Jessica B. Teisch. Engineering Nature: Water, Development, and the Global Spread of American Environmental Expertise. Chapel Hill: University of North Carolina Press, 2011. 260 pp. $65.00 (cloth), ISBN 978-0-8078-3443-5; $27.50 (paper), ISBN 978-0-8078-7176-8.
Reviewed by Maurits Ertsen
Published on H-Environment (September, 2011)
Commissioned by Dolly Jørgensen (University of Stavanger)
The Nature of Confusion
Engineering Nature is confusing, at least to me. Dealing with a topic close to my own research--the ways water engineers have shaped the world within an international network of people and regional approaches--the book does have some value. It focuses on Californian irrigation and mining projects and traces the engineers working on these projects as they moved across the globe to work in Australia, South Africa, and Palestine. In addition, India features in the first chapter, as the source of inspiration for the Californian engineers. The stories of these engineers and their ideas are interesting and worthwhile to read. All the necessary ingredients one wants are in here: the political agenda closely linked to technological projects, the ideas on what society should look like and how it should behave, the environmental assumptions these engineers make, and the way the environment strikes back. Furthermore, Jessica B. Teisch provides a much-needed U.S. perspective on the international network of colonial and postcolonial development projects. It is often assumed that the United States dominated the international development agenda in the second half of the twentieth century, but even if we accept this assumption we still need to know how American engineers and others have shaped this dominance, in what ways, and with what outcomes. Teisch gives us parts of this puzzle.
Nevertheless, I am confused. Some aspects of the book make me question whether I like it or not. Let me start with a simple issue. The book’s title may be regarded as a slight overstatement, as the “global spread” may be rephrased as “some countries and American engineers.” India may have served as a source of inspiration for the Californian engineers, but it also did so for the Dutch colonial engineers in the Netherlands East Indies. In turn, in the early twentieth century California served as the model for French irrigation engineers in northern Africa. Interesting as the countries discussed by Teisch may be, it is rather impossible to reserve the word “global” for this particular selection. It is not clear why she selected these three countries--one presumes because the material allowed writing about them, which is a perfectly good reason, but more discussion of why this set of case studies was selected and how they relate to the larger body of literature on engineers, colonialism, and development aid would have been helpful.
Another--and more serious--disturbing feature of the book is the way the author treats the issue of “development,” especially in relation to the historical discipline. Although she is never explicitly clear about it, Teisch seems to believe that she knows what “good development” is and can judge past actions against her own criteria. Quite often in the book, she makes references to people being “right,” even “fundamental truths” (pp. 183, 187). Take quotes like “Deakin’s observation pointed to the truth” or “these limitations suggested a more serious flaw in India’s hydraulic regime: the lack of partnership between water users and the state” (pp. 20, 33). I cannot help to think that these sentences represent the ideas of the author, and do not come from historical sources directly. Teisch even goes so far as stating that “we now have the historical perspective to understand that this vision was flawed in ways that most of its advocates failed to acknowledge at the time” (p. 180). What (apparently uncontested) knowledge would that be? And when some historical actors did see those “flaws,” does that not turn the whole argument that we have the knowledge now upside down? I would prefer a story explaining why expectations of actors did not materialize and how their ideas of development clashed with other ideas, without the author including too many lessons--whether hidden or explicit--from our own time.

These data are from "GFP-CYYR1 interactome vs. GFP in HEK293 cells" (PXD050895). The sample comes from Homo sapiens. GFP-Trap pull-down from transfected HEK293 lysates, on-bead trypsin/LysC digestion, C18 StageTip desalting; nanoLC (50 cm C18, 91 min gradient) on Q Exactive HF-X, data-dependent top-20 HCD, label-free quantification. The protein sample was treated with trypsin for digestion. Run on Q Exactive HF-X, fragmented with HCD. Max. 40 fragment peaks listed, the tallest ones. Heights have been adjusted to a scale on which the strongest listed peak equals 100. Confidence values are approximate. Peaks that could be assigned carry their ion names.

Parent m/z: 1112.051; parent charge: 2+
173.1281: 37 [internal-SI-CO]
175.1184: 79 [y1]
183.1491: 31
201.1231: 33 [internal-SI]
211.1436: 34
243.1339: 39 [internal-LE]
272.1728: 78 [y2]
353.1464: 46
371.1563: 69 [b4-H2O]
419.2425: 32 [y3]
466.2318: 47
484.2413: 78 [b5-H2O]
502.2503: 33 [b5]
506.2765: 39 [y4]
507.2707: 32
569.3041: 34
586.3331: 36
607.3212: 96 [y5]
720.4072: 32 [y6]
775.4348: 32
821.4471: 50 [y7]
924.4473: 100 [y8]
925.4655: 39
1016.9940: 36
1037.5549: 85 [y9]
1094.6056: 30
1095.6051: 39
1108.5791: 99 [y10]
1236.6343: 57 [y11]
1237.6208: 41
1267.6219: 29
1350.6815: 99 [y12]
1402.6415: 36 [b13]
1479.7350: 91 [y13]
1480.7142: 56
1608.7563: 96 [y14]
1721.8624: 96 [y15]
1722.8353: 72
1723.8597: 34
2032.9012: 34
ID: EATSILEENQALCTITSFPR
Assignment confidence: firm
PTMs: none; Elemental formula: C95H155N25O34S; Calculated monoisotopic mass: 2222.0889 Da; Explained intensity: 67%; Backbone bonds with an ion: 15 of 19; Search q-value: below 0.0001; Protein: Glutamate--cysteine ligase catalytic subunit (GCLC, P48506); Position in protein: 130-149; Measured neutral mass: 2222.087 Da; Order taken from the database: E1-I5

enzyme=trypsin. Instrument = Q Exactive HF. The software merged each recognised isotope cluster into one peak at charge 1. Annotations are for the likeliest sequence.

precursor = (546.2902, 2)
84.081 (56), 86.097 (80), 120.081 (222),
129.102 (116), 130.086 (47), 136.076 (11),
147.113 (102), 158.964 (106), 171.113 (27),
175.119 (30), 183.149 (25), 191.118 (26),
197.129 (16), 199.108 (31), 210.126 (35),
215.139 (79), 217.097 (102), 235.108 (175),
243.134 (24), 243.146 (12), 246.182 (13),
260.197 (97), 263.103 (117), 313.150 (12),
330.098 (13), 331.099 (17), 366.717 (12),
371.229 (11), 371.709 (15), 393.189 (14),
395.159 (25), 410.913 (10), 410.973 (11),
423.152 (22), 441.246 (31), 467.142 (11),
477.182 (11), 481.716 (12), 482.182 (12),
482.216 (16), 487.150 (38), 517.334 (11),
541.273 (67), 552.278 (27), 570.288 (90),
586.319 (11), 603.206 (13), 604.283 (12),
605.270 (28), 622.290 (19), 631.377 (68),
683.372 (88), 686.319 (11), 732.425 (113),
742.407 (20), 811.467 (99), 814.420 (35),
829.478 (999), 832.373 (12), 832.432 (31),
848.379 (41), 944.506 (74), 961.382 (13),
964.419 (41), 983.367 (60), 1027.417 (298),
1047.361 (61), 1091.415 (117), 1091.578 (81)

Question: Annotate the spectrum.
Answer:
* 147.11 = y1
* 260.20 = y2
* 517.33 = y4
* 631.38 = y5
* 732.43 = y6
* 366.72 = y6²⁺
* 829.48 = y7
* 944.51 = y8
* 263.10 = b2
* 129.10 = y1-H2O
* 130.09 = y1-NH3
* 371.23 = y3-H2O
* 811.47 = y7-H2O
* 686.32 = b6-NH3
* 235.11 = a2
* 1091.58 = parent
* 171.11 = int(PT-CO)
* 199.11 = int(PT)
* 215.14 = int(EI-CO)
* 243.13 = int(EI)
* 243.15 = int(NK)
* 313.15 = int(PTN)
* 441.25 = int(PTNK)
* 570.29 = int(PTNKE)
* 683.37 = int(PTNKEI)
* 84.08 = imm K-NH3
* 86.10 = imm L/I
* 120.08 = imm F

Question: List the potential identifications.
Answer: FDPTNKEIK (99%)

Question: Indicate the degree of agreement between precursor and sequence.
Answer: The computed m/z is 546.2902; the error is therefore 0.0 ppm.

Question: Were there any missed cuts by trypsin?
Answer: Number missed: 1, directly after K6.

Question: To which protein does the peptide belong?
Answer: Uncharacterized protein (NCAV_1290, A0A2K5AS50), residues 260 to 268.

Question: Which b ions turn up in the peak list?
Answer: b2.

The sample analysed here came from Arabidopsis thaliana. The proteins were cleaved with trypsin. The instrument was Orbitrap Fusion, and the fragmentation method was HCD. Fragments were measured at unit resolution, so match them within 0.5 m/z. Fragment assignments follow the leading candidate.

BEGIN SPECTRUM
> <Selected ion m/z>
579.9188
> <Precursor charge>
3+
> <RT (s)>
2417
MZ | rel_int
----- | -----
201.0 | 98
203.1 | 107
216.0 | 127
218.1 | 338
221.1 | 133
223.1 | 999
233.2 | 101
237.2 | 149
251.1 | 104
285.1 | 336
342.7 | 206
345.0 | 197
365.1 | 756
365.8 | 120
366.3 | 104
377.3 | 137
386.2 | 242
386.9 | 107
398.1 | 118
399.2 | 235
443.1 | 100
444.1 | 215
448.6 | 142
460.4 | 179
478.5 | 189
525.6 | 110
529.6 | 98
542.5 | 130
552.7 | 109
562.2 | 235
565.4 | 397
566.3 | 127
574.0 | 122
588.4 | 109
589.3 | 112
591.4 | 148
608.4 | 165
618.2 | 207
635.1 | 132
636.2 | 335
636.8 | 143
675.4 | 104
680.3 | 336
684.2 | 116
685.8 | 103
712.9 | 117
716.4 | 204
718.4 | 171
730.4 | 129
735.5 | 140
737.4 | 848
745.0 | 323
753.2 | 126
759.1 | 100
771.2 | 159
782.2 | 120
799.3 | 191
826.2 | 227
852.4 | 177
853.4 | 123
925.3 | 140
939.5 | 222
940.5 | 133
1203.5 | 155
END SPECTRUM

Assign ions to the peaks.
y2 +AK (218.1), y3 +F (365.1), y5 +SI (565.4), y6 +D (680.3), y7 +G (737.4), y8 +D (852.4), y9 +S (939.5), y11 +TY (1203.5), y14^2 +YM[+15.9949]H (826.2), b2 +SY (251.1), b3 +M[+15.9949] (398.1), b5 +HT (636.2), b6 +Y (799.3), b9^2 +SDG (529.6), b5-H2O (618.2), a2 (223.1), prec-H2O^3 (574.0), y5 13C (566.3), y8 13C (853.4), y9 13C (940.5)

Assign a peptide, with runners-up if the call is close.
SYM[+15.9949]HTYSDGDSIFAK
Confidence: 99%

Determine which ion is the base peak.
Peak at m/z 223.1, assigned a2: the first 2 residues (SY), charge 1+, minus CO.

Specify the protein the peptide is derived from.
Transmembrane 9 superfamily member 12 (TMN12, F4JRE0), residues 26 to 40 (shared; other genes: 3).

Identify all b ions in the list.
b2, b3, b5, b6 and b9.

Finally, the strength of the book--its U.S. perspective--turns out to be also a potential weakness. The source material the book draws from is a little one-sided. The material is mainly produced by the same American engineers who are studied. Obviously, in a way this is hard to avoid. It is well known that history uses the ample material of the winners more than the losers’ fragments, and this is even more so in colonial--and the related development--histories. The development elites keep the records, not the peasant target population. Nevertheless, it remains to be seen whether India as a source of inspiration for American engineers can be properly discussed with only--somewhat dated--secondary sources and a few documents of these engineers themselves. I would say it would be difficult, but then again, I did say I am confused.
I like it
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Maurits Ertsen. Review of Teisch, Jessica B., Engineering Nature: Water, Development, and the Global Spread of American Environmental Expertise.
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